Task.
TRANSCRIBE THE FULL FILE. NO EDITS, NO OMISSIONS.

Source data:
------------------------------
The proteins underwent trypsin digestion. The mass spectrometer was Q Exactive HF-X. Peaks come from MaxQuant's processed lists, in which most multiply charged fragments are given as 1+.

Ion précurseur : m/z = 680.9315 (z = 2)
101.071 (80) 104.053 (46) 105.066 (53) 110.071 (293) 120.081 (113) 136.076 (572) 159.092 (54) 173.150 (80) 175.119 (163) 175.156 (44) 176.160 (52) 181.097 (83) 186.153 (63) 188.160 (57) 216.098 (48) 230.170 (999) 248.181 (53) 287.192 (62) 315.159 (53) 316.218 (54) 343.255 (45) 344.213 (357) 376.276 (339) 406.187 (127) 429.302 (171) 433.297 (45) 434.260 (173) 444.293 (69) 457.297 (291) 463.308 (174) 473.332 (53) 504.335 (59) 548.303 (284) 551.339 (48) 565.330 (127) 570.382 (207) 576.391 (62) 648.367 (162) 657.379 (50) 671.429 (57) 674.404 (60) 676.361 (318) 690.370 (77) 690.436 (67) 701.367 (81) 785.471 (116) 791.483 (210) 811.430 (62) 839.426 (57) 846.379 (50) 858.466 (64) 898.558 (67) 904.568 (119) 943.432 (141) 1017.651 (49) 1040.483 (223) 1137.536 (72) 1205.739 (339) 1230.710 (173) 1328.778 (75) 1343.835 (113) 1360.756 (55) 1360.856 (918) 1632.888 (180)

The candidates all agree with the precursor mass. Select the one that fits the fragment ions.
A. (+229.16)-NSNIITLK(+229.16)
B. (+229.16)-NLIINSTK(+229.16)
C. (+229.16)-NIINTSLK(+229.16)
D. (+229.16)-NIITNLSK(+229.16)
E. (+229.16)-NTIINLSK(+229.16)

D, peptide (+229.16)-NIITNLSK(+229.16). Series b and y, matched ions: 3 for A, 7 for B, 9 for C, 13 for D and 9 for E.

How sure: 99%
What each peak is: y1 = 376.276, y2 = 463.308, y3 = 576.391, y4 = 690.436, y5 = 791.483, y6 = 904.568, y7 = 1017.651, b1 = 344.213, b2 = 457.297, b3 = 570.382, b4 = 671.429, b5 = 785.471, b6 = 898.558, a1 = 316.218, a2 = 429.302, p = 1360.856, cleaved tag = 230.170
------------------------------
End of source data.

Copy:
The proteins underwent trypsin digestion. The mass spectrometer was Q Exactive HF-X. Peaks come from MaxQuant's processed lists, in which most multiply charged fragments are given as 1+.

Ion précurseur : m/z = 680.9315 (z = 2)
101.071 (80) 104.053 (46) 105.066 (53) 110.071 (293) 120.081 (113) 136.076 (572) 159.092 (54) 173.150 (80) 175.119 (163) 175.156 (44) 176.160 (52) 181.097 (83) 186.153 (63) 188.160 (57) 216.098 (48) 230.170 (999) 248.181 (53) 287.192 (62) 315.159 (53) 316.218 (54) 343.255 (45) 344.213 (357) 376.276 (339) 406.187 (127) 429.302 (171) 433.297 (45) 434.260 (173) 444.293 (69) 457.297 (291) 463.308 (174) 473.332 (53) 504.335 (59) 548.303 (284) 551.339 (48) 565.330 (127) 570.382 (207) 576.391 (62) 648.367 (162) 657.379 (50) 671.429 (57) 674.404 (60) 676.361 (318) 690.370 (77) 690.436 (67) 701.367 (81) 785.471 (116) 791.483 (210) 811.430 (62) 839.426 (57) 846.379 (50) 858.466 (64) 898.558 (67) 904.568 (119) 943.432 (141) 1017.651 (49) 1040.483 (223) 1137.536 (72) 1205.739 (339) 1230.710 (173) 1328.778 (75) 1343.835 (113) 1360.756 (55) 1360.856 (918) 1632.888 (180)

The candidates all agree with the precursor mass. Select the one that fits the fragment ions.
A. (+229.16)-NSNIITLK(+229.16)
B. (+229.16)-NLIINSTK(+229.16)
C. (+229.16)-NIINTSLK(+229.16)
D. (+229.16)-NIITNLSK(+229.16)
E. (+229.16)-NTIINLSK(+229.16)

D, peptide (+229.16)-NIITNLSK(+229.16). Series b and y, matched ions: 3 for A, 7 for B, 9 for C, 13 for D and 9 for E.

How sure: 99%
What each peak is: y1 = 376.276, y2 = 463.308, y3 = 576.391, y4 = 690.436, y5 = 791.483, y6 = 904.568, y7 = 1017.651, b1 = 344.213, b2 = 457.297, b3 = 570.382, b4 = 671.429, b5 = 785.471, b6 = 898.558, a1 = 316.218, a2 = 429.302, p = 1360.856, cleaved tag = 230.170